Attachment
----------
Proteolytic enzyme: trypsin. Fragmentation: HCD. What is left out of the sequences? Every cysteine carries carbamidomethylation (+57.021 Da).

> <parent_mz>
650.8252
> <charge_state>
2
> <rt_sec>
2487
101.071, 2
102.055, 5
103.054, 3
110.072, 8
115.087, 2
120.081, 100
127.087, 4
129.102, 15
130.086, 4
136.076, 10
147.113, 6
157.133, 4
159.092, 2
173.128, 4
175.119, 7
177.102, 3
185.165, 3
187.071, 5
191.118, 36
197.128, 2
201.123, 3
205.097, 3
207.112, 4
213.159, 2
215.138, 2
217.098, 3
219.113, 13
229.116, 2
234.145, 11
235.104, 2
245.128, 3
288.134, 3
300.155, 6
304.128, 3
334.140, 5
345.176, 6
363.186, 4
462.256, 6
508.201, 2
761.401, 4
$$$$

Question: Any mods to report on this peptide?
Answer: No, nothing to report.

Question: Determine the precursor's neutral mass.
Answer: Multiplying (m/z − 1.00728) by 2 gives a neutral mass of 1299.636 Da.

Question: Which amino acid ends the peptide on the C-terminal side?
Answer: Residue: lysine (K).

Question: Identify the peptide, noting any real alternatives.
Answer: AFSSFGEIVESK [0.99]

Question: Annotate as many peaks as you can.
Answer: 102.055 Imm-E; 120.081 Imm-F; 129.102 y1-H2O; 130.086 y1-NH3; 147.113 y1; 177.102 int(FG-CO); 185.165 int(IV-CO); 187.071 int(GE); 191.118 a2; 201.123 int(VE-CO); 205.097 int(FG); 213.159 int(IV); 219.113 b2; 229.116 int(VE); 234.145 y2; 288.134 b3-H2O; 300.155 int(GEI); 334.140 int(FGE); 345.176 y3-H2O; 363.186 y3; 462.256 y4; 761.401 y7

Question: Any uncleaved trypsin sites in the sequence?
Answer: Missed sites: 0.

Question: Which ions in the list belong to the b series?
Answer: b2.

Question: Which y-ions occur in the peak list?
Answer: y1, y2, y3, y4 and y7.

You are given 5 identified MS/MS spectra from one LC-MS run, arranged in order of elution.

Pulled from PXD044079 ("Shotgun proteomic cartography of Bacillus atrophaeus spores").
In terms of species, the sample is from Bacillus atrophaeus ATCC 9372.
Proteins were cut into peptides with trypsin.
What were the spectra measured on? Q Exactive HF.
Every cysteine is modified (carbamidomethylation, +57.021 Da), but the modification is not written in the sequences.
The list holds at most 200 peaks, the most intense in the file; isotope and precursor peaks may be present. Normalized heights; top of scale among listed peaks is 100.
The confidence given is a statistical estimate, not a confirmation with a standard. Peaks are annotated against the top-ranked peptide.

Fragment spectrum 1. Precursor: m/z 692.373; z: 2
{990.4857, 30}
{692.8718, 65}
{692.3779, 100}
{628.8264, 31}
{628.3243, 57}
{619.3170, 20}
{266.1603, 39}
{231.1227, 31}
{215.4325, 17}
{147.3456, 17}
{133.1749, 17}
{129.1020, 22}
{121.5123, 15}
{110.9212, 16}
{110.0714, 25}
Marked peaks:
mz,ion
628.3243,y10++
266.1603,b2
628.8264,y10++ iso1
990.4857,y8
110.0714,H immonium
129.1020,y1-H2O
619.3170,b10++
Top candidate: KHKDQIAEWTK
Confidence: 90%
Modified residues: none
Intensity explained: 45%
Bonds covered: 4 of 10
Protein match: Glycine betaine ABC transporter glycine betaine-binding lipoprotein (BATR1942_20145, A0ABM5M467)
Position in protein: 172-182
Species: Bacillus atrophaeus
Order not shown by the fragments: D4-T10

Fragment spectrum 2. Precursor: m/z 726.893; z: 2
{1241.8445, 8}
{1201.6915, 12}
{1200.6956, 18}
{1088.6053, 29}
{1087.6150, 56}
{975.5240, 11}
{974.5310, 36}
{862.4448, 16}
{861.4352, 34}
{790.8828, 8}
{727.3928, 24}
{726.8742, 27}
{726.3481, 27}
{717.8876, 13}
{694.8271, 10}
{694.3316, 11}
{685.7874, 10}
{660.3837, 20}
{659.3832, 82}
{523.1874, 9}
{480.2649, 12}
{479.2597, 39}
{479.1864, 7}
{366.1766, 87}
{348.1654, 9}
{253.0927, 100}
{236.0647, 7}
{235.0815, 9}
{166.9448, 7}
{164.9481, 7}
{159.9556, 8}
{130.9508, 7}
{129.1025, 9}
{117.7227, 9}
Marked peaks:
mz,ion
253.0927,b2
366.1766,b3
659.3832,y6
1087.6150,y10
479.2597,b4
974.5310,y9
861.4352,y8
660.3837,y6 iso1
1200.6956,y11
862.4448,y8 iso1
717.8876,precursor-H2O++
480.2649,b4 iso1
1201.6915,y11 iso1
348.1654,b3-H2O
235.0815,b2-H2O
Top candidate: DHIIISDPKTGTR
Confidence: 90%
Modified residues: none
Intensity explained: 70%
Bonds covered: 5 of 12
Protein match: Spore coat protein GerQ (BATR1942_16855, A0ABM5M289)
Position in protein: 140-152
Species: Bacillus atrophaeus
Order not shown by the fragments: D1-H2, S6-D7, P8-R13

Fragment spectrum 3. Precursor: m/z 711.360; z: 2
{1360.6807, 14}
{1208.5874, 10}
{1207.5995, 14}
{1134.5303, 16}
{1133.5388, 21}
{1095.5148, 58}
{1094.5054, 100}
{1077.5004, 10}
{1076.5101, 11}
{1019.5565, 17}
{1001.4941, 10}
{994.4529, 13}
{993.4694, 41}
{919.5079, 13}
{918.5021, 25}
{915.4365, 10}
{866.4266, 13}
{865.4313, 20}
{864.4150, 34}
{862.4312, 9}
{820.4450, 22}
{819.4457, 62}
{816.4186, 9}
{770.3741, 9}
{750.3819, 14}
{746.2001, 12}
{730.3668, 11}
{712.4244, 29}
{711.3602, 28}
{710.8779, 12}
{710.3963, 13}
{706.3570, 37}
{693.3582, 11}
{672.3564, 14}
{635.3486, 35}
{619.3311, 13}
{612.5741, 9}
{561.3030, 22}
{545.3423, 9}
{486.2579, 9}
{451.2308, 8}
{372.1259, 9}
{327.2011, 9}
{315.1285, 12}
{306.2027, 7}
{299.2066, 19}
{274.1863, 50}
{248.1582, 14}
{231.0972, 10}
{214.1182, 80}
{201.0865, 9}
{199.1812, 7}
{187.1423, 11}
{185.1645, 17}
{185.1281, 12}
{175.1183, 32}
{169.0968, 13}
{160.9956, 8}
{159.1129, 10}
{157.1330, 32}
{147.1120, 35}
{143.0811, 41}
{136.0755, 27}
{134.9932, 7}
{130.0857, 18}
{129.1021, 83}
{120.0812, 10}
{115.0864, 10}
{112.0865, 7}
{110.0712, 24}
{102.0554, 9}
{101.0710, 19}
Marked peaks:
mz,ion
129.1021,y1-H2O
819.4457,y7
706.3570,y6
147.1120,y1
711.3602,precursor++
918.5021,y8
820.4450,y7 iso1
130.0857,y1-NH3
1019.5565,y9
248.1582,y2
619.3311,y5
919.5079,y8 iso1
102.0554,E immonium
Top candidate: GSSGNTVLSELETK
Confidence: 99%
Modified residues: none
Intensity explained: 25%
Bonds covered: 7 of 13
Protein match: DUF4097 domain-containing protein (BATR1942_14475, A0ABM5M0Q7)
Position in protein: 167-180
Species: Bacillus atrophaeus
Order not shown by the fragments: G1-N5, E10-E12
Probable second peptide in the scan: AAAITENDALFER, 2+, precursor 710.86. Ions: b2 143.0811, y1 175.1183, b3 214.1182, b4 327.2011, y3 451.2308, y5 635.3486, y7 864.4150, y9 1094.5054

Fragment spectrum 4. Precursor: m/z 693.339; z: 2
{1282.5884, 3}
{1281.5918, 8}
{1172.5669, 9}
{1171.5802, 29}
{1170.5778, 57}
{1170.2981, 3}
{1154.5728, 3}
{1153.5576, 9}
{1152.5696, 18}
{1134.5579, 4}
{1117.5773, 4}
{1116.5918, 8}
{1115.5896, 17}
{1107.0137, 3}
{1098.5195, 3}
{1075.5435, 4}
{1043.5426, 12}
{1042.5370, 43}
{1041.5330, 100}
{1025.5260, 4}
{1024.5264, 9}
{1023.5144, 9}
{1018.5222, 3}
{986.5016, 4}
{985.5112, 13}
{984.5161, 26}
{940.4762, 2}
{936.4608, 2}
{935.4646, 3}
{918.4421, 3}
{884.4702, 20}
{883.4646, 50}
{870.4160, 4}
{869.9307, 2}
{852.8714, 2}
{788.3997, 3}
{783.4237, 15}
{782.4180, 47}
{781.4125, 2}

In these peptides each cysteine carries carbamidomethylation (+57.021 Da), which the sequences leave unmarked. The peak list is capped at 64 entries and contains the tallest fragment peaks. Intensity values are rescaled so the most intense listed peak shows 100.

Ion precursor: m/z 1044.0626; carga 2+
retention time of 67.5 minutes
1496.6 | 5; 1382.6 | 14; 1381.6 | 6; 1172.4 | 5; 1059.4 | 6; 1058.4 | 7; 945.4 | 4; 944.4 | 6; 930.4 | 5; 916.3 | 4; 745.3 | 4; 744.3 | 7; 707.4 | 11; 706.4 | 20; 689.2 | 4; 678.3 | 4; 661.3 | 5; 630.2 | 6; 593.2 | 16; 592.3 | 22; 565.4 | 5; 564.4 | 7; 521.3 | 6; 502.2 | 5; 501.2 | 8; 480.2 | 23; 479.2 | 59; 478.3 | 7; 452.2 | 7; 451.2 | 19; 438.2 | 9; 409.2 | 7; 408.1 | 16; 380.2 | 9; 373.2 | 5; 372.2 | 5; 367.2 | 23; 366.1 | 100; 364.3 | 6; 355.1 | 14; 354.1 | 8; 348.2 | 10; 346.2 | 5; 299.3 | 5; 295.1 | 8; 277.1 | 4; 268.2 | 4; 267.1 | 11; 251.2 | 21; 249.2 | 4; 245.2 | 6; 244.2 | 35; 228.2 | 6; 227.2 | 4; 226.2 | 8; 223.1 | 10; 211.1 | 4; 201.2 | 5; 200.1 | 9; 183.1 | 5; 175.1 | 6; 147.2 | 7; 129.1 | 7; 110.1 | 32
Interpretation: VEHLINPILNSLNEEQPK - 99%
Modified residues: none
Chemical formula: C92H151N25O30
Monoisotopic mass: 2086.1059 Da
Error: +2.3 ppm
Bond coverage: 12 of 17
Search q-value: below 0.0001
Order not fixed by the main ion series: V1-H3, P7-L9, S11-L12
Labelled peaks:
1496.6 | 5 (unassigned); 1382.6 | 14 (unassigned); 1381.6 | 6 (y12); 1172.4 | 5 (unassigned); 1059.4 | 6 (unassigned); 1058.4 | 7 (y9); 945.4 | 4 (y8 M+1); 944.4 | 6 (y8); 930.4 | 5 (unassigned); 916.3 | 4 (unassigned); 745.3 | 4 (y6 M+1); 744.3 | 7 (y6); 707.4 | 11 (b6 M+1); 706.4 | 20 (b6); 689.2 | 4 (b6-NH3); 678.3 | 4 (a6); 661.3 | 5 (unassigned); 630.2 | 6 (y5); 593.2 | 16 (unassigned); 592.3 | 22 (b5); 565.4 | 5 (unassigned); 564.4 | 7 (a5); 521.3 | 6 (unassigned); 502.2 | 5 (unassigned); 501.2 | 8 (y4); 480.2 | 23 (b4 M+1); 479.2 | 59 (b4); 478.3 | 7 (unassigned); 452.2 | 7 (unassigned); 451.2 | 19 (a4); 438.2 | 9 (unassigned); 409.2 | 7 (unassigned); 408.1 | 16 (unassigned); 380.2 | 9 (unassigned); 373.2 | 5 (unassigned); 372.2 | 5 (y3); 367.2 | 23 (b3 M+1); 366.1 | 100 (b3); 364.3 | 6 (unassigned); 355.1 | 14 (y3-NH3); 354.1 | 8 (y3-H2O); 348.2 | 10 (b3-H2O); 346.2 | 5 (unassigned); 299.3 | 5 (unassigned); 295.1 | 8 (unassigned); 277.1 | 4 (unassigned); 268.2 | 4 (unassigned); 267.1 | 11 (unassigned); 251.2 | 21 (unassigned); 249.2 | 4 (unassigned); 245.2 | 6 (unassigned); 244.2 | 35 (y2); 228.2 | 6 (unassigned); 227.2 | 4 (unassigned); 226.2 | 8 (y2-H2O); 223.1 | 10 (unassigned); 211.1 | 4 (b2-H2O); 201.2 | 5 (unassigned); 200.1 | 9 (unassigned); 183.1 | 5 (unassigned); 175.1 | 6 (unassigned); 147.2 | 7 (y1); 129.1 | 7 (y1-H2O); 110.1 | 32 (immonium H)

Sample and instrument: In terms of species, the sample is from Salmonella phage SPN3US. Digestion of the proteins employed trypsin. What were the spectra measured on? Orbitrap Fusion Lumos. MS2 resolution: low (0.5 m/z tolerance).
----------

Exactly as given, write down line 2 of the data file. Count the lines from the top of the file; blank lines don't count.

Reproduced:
> <parent_mz>